Almost everyone else, though, is refusing to play the binary game. They are saying it doesn’t have to be ‘either-or’. There are many ways to achieve co-existence, they are saying, and killing gets in the way of better solutions. These are people who are able to think with sharks, to see the commonalities of our creaturely lives rather than sliding into vilification and killing.

Interesting as these human sides of the story are, the issue is even more fascinating when ecological thinking starts outside and away from the noisy human sphere. Stories of ecological functioning are usually win-win at the level of populations. That is, big fish eat smaller fish, and so on through the food web, so that when systems are functioning well, populations benefit from the interactions. Sharks are top predators (also called apex predators). The only creature that regularly preys on them is the human.

Steve Garner, Flickr Creative Commons
Shark, Steve Garner,
Flickr Creative Commons

Here are thirteen sides to the  culling frenzy:

1) The sharks themselves. Those who die did not choose to die. Some will have died painful deaths, caught on hooks, and unable to free themselves. Others who were not meant to be targeted will also suffer, and some will die.

2) The species. While a species can’t be said to have a ‘perspective’, it does have a history, and unless extinction takes over, it has a future. That great lineage is not ours to destroy.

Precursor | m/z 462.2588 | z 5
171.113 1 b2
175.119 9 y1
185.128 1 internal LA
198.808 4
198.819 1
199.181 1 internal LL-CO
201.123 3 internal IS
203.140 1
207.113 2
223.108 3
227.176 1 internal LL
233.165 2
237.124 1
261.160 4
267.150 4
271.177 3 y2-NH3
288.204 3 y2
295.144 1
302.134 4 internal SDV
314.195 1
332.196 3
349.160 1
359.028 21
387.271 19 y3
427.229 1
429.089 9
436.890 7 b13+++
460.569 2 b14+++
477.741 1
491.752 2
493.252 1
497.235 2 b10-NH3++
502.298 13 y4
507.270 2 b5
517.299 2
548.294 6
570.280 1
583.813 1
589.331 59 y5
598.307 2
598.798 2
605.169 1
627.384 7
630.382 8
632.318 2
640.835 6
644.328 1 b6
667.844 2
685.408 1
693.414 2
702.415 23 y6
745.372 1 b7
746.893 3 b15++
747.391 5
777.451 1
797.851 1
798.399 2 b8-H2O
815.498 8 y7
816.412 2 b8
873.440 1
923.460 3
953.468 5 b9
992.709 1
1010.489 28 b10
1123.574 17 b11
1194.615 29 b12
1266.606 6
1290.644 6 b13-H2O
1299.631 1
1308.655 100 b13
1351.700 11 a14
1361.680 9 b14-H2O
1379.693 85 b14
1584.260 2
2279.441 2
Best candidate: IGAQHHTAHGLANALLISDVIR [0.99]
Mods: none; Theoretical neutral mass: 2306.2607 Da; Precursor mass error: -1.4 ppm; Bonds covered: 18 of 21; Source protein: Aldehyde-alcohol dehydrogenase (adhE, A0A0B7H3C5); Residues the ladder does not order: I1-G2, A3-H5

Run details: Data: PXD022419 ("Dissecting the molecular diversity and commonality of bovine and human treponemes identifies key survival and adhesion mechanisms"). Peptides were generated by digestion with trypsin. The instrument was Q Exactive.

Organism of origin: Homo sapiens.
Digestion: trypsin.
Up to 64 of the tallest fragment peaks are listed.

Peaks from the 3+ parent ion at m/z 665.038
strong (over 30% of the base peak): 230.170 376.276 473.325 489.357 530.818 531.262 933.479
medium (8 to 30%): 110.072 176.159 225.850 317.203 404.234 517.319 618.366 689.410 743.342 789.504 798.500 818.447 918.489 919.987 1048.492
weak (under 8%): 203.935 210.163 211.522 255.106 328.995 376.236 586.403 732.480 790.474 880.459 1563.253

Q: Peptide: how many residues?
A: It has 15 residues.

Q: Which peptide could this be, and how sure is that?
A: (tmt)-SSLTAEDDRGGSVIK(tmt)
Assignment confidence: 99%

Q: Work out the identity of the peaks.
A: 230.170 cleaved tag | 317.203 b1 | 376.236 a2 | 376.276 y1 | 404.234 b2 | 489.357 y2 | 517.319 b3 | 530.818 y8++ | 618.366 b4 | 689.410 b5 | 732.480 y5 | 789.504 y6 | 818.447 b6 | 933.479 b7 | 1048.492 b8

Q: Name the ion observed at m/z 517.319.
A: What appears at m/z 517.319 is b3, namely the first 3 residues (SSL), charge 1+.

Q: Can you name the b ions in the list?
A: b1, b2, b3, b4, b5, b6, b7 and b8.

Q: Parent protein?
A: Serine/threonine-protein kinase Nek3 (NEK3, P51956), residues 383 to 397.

3) Turtles, dugongs and seagrass. As top predators sharks exert pressure on the ways in which turtles and dugongs graze on the seagrass. That pressure is good for the health of all three kinds of beings, as well as for sharks.

4) Coral reefs. In order for coral to continue to grow, algae has to be kept in check. Small herbivorous fish do this. Sharks have a positive effect on small fish by keeping in check the mid-size fish that feed on the small ones.

5) Bivalves (scallops, oysters, clams). This story is known in detail because it is happening along the east coast of the USA at this moment. The large sharks of this region have been so reduced in number that they are functionally extinct. The waves of disaster that follow from this functional extinction tell the terrible story of extinction cascades. Loss of sharks meant that certain other marine animal populations increased enormously. One creature is the ‘cownose ray’ which migrates up and down the coast eating scallops, clams and oysters. The scallop population has collapsed, and the scallop fishing industry is suffering. The rays are now expected to turn to clams and oysters.